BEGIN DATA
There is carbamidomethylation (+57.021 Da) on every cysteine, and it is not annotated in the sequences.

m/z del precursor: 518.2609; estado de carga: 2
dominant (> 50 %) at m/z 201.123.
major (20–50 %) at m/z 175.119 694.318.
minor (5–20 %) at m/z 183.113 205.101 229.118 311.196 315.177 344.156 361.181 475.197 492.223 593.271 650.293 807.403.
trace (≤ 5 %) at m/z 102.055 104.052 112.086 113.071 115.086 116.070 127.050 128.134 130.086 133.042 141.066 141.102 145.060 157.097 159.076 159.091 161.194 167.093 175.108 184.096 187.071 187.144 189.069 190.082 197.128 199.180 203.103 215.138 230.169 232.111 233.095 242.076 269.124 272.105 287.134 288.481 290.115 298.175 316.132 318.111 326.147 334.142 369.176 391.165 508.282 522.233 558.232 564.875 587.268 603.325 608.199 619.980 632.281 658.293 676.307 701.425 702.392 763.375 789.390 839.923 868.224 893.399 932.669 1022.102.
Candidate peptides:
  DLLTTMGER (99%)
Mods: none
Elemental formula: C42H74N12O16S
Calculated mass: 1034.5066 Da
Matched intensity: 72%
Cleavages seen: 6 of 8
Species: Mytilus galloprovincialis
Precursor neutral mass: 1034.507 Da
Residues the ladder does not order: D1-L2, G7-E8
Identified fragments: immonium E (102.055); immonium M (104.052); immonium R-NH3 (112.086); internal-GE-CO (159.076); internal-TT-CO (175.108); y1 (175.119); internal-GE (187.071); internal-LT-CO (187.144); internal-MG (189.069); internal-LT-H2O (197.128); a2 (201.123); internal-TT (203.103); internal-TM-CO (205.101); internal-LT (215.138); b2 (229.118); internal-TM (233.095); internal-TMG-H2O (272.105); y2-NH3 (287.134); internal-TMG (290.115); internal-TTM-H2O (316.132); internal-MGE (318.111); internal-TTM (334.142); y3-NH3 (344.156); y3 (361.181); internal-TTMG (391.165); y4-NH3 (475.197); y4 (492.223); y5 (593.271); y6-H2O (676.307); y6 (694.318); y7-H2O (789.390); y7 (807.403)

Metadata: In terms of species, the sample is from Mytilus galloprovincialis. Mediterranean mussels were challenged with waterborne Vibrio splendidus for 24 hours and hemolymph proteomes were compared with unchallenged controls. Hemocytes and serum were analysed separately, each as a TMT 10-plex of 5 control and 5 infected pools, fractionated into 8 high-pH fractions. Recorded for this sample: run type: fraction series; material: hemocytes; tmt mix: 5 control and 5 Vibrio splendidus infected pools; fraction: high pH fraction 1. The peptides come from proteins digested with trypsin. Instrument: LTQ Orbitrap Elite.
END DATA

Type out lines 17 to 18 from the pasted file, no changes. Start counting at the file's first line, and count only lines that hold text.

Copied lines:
Identified fragments: immonium E (102.055); immonium M (104.052); immonium R-NH3 (112.086); internal-GE-CO (159.076); internal-TT-CO (175.108); y1 (175.119); internal-GE (187.071); internal-LT-CO (187.144); internal-MG (189.069); internal-LT-H2O (197.128); a2 (201.123); internal-TT (203.103); internal-TM-CO (205.101); internal-LT (215.138); b2 (229.118); internal-TM (233.095); internal-TMG-H2O (272.105); y2-NH3 (287.134); internal-TMG (290.115); internal-TTM-H2O (316.132); internal-MGE (318.111); internal-TTM (334.142); y3-NH3 (344.156); y3 (361.181); internal-TTMG (391.165); y4-NH3 (475.197); y4 (492.223); y5 (593.271); y6-H2O (676.307); y6 (694.318); y7-H2O (789.390); y7 (807.403)

Metadata: In terms of species, the sample is from Mytilus galloprovincialis. Mediterranean mussels were challenged with waterborne Vibrio splendidus for 24 hours and hemolymph proteomes were compared with unchallenged controls. Hemocytes and serum were analysed separately, each as a TMT 10-plex of 5 control and 5 infected pools, fractionated into 8 high-pH fractions. Recorded for this sample: run type: fraction series; material: hemocytes; tmt mix: 5 control and 5 Vibrio splendidus infected pools; fraction: high pH fraction 1. The peptides come from proteins digested with trypsin. Instrument: LTQ Orbitrap Elite.